A) No. We import 60% of our oil. When BP, or any other oil company, discovers oil off the coast of America, do they sell it at a special discount or do they sell It at the price we have already shown we are willing to pay? The market price is set at the world market. Any find in American waters will be sold at the market price. So the people who chanted, “Drill, baby, drill!” two summers ago and said this was a way to solve four-dollar-a-gallon gas, they were wrong.

5) Don’t we need to drill for energy independence?
A) There is a path to energy independence, but it’s not through drilling, in sea or land. As President Obama said, we cannot drill our way to energy independence. But we can become energy independent. [Sharpless added that the United States consumes 20% of the world’s oil, but only has 2% of the world’s reserves.]

6) Don’t we need to drill for jobs?
A) This [Deepwater rig disaster] proves one thing: if you thought ocean drilling was good for jobs, you were wrong. Three hundred thousand recreational fishing jobs in the Gulf have been lost already. Clean investments provide 3 times the jobs per dollar invested.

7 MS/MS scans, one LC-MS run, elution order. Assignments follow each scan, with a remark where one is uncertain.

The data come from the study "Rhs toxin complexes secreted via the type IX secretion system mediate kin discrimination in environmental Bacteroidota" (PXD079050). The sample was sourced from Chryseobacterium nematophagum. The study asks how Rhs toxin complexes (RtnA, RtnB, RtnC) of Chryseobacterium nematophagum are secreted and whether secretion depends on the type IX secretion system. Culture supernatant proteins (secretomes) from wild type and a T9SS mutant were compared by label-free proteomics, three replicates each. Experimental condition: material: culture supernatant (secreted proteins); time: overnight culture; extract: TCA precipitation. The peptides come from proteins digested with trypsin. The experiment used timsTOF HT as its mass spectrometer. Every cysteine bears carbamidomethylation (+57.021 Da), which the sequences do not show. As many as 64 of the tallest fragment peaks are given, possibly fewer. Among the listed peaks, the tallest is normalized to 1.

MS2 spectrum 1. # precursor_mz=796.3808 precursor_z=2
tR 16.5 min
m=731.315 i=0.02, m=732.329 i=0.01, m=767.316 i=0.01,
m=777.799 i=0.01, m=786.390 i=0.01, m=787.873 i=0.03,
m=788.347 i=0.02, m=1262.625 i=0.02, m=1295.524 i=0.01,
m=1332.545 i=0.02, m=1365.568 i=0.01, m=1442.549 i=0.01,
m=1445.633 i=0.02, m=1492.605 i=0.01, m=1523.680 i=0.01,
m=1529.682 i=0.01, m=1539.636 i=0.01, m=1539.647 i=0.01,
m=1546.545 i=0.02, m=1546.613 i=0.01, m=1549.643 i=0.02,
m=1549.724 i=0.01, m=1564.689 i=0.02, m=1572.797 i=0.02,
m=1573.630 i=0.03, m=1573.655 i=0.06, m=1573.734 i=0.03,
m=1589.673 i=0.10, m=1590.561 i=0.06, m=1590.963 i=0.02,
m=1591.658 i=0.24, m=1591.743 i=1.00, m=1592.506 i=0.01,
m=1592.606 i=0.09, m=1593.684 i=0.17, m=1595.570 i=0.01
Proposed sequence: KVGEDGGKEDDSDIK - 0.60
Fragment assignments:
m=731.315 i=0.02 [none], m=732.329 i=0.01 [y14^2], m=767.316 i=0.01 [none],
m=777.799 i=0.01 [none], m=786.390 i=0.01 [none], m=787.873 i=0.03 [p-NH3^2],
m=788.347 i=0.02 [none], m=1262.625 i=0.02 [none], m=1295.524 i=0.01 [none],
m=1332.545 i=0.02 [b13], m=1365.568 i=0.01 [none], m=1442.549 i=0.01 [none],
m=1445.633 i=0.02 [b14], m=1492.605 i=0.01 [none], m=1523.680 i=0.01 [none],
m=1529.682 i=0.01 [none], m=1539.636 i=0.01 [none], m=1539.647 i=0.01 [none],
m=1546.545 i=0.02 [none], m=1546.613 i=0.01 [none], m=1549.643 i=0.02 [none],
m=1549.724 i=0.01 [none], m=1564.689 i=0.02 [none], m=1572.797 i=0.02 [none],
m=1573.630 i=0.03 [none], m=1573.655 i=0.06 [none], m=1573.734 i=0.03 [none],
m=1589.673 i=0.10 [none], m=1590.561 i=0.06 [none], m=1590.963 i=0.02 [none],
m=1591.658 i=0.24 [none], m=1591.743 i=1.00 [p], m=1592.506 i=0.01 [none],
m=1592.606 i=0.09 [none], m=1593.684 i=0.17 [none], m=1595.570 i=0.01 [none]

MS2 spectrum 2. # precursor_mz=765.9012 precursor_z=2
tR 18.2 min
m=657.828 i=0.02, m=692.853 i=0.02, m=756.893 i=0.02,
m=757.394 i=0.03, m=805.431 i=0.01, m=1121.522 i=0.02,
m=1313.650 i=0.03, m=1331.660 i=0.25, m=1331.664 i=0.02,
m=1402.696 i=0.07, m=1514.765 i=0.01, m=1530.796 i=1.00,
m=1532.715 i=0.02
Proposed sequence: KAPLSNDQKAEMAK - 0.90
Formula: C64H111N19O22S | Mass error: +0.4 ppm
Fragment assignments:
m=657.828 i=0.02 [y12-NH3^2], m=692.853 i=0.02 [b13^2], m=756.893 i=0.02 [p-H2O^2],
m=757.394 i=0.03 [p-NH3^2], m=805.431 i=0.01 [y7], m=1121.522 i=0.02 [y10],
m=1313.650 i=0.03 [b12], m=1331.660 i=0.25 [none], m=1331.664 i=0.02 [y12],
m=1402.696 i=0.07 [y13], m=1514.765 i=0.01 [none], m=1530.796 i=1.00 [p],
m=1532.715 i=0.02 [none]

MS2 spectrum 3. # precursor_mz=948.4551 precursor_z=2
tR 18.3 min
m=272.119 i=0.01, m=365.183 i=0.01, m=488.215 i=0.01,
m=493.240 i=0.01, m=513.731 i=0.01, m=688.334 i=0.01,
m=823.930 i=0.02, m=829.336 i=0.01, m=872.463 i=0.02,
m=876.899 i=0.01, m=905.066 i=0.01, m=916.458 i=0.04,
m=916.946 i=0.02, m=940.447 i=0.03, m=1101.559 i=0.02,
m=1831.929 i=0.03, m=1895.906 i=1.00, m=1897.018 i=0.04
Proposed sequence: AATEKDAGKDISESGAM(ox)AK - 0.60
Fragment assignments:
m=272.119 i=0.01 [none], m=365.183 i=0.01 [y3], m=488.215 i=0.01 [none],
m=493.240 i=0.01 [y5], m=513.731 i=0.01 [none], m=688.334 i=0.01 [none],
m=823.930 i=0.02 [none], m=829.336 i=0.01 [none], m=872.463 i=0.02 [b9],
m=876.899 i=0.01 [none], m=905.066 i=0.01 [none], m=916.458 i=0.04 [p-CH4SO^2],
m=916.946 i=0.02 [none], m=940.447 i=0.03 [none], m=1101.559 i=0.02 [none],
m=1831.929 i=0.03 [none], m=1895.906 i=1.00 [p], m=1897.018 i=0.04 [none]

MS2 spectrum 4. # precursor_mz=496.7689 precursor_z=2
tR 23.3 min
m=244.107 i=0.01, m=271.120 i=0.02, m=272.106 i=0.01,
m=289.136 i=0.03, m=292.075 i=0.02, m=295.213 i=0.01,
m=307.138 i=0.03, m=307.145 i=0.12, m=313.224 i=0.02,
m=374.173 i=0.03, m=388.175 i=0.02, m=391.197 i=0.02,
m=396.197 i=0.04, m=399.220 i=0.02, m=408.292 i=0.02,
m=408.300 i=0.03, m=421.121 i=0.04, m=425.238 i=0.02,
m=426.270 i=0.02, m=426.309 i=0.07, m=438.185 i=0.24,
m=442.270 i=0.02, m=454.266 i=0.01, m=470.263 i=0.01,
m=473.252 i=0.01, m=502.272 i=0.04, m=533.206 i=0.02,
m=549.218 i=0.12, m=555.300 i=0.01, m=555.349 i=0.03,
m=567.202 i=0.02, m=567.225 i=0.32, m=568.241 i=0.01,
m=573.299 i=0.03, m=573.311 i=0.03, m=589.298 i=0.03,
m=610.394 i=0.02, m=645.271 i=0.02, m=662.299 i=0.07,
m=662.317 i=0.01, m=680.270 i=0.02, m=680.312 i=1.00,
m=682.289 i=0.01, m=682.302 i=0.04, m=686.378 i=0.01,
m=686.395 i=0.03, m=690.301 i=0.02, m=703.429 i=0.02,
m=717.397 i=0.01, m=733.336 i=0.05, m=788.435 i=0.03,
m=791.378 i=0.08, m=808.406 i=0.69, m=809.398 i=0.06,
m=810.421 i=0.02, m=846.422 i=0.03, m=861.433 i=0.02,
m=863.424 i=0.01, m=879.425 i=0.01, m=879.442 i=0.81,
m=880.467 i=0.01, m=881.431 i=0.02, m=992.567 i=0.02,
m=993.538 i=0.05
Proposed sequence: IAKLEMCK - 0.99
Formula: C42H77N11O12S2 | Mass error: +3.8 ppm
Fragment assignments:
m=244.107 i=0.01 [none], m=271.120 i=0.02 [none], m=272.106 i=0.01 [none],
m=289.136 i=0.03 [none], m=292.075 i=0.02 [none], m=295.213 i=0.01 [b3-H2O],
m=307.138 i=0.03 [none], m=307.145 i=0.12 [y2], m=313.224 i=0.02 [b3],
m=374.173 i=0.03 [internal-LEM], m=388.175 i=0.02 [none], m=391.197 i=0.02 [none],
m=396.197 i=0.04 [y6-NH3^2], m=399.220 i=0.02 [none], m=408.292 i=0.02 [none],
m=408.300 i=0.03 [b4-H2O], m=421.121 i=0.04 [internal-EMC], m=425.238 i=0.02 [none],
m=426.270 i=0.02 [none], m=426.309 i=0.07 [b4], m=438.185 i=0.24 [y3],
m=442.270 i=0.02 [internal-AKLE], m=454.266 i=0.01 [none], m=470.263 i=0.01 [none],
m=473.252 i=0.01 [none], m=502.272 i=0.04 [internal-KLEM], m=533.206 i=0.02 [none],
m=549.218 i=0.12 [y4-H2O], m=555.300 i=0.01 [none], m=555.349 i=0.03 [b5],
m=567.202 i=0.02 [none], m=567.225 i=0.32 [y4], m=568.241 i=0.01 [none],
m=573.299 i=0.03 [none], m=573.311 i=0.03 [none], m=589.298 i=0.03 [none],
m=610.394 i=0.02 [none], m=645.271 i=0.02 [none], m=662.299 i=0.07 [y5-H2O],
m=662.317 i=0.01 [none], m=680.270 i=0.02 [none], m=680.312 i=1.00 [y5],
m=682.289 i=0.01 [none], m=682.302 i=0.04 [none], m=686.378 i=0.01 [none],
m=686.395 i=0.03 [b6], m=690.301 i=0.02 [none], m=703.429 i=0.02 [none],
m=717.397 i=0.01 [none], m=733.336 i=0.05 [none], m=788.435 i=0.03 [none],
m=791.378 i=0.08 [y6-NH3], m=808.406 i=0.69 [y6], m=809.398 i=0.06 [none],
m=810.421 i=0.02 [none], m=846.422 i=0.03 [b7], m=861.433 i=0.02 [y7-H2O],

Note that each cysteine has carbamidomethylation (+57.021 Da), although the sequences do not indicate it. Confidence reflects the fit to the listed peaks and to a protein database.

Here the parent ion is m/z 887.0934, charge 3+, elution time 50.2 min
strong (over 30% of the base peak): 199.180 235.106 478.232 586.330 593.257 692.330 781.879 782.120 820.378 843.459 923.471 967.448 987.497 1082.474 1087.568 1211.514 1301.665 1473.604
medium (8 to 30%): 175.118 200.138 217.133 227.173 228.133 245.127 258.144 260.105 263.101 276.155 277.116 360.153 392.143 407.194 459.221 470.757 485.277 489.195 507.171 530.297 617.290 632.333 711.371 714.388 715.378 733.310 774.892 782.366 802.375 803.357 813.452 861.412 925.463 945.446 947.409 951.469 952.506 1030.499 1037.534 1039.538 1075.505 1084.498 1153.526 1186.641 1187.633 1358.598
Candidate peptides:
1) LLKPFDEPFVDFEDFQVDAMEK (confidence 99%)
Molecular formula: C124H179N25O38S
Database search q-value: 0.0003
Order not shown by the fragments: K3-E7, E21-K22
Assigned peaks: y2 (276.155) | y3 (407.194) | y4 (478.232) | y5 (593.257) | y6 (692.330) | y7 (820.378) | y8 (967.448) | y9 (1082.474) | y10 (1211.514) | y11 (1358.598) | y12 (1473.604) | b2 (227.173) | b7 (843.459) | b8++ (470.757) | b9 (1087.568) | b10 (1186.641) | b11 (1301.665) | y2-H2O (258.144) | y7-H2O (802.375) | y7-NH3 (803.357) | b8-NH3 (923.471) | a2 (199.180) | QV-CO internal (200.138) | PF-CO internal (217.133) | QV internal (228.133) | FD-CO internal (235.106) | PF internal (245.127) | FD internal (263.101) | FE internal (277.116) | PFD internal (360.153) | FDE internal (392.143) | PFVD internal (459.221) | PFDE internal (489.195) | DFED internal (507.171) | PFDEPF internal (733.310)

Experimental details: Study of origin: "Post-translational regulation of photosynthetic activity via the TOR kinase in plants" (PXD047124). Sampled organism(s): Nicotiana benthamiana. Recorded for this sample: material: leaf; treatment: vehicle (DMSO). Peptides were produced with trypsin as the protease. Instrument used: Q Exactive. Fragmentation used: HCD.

7.) If we don’t drill, won’t we displace demand to less safe places?
A) America should lead. If our policy is, “We cannot clean up and manage our oceans until the lowest, slowest, most dirtiest, most corrupted government does it,” that is not a path we want to be part of.

8) If ocean wind power is such a good idea, why isn’t it happening?
A) Guess who has been given authority for ocean wind power in America? The MMS, the same people who approved the Deepwater rig.

9) Won’t ocean wind power hurt the oceans?

A) [Sharpless cited studies saying that ocean power can be used safely with little harm to the ecosystem.]

10) Ocean wind power is great, but I don’t use electricity in my car.

A) “Well, I think you will someday,” quipped Sharpless as he walked offstage.

Via mohandasgandhi/nationalgeographicmagazine

Source: http://blogs.nationalgeographic.com/blogs/news/chiefeditor/2010/06/ten-myths-about-the-deepwater.html

Filed under oilspill bp clean energy technology myths lies propaganda